After 18 Years, JSTARS Surveillance Plane Is Coming Home from the Middle East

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An E-8C Joint Surveillance Target Attack Radar System returns at sunset from a combat mission Sept. 12, 2016, at Al Udeid Air Base, Qatar. (U.S. Air Force photo/Tech. Sgt. Carlos J. Treviño)
An E-8C Joint Surveillance Target Attack Radar System returns at sunset from a combat mission Sept. 12, 2016, at Al Udeid Air Base, Qatar. (U.S. Air Force photo/Tech. Sgt. Carlos J. Treviño)

The JSTARS watch in the Middle East has ended.

After 18 years of deployments, the E-8C Joint Surveillance Target Attack Radar System (JSTARS) left the U.S. Central Command area of responsibility last month, marking the aircraft's final mission to the region, according to a recent news release.

"Looking out the window of the flight deck and seeing Al Udeid [Air Base, Qatar] drifting into the distance for the last time after so many years was a momentous occasion," said Col. Konata Crumbly, 116th Air Control Wing commander and JSTARS aircraft commander.

"It is difficult to measure the kind of success our Team JSTARS airmen and soldiers achieved over the last 18 years; it can only be measured in lives not lost," he added.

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JSTARS aircraft have flown 10,938 sorties, "equaling 114,426.6 combat flying hours in support of nearly every CENTCOM operation including Enduring Freedom, Iraqi Freedom, Freedom Sentinel and Inherent Resolve," the release states.

Typical battlefield command-and-control missions average 11 hours per flight, officials said.

The aircraft began deploying in November 2001. Shortly after, service officials saw demand surge for the aircraft, which is capable of developing, detecting, locating and tracking moving targets on the ground.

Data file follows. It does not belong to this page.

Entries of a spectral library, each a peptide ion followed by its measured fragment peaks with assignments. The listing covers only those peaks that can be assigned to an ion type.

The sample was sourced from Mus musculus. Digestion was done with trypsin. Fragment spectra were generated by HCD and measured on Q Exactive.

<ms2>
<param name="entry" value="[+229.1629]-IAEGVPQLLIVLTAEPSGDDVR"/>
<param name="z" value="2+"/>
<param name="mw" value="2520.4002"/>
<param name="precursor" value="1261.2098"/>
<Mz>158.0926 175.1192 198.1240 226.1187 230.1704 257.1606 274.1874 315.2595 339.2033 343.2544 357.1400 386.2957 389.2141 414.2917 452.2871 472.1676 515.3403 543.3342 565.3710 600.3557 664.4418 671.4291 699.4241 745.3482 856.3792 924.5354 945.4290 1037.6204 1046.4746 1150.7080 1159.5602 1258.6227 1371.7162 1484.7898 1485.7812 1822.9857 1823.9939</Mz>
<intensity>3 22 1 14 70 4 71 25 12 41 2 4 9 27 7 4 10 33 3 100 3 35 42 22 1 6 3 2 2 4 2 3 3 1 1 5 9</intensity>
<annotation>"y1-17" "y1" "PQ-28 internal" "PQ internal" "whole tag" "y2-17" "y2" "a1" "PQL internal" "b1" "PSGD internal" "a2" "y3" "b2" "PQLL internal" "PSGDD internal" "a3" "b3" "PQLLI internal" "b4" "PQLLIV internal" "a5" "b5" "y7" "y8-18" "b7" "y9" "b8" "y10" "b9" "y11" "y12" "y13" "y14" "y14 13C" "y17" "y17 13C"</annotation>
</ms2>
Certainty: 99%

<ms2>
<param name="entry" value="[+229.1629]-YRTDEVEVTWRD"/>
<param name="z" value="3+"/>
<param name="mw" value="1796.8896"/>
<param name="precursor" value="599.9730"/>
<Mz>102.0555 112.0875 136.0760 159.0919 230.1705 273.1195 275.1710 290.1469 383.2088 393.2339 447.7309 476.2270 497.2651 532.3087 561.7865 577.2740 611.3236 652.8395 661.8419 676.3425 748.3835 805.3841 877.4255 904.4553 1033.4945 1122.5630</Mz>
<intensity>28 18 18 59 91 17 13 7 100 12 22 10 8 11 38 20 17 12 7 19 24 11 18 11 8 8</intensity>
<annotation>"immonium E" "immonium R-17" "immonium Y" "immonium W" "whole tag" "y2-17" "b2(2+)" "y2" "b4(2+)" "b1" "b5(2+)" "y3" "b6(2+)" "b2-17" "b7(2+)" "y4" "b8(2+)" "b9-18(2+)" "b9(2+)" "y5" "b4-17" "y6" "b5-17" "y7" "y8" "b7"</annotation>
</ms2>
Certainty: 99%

As a result, the Air Force in 2002 assembled the first total force initiative wing, or "Team JSTARS" at Robins Air Force Base, Georgia. The 16-aircraft fleet resides there.

The team is made up of the Georgia Air National Guard's 116th Air Control Wing, Air Combat Command's 461st ACW, and the 138th Military Intelligence Company, an active-duty unit under Army Intelligence and Security Command.

"The relationship between the Soldiers and airmen of Team JSTARS enabled unprecedented, timely support to CENTCOM maneuver commanders, undoubtedly saving countless American and coalition service members' lives," Maj. Nicholas Sikes, 138th MICO commander, said in the release. "Our support will continue as long as the nation and the joint force commanders need the capabilities we can provide."

The airborne command-and-control plane, a modified Boeing 707-300 series commercial airframe that can fly as high as 42,000 feet, is "extensively remanufactured and modified with the radar, communications, operations and control subsystems," including a prominent 27-foot bathtub-like radome under the fuselage. The radome "houses the 24-foot long, side-looking phased array antenna," according to the Air Force.

While the service had originally planned to buy 17 new aircraft in coming years, Air Force leaders officially put to bed its recapitalization effort in favor of the Advanced Battle Management System through the fiscal 2019 defense budget request. ABMS has been described as an elite system that will fuse intelligence, surveillance and reconnaissance sensor data from around the world

The E-8 will still fly into the mid-2020s.

Though JSTARS has provided unmatched overwatch for years, the Air Force needs to capitalize on emerging technologies to do the job instead, then-Air Force Secretary Heather Wilson said in October 2017.

"Can we pull all that information to give a better picture of command and control, and be putting that on the ground instead of in the back of an airplane?" Wilson asked during a Center for Strategic & International Studies event in Washington, D.C.

She even pointed to a growing capability gap.

"They're very important to people on the ground to get air support where they need it, but they're only meeting 5% of the [combatant commander] requirement. They have to go back and refuel; there are only a limited number of airframes," she said.

-- Oriana Pawlyk can be reached at oriana.pawlyk@military.com. Follow her on Twitter at @Oriana0214.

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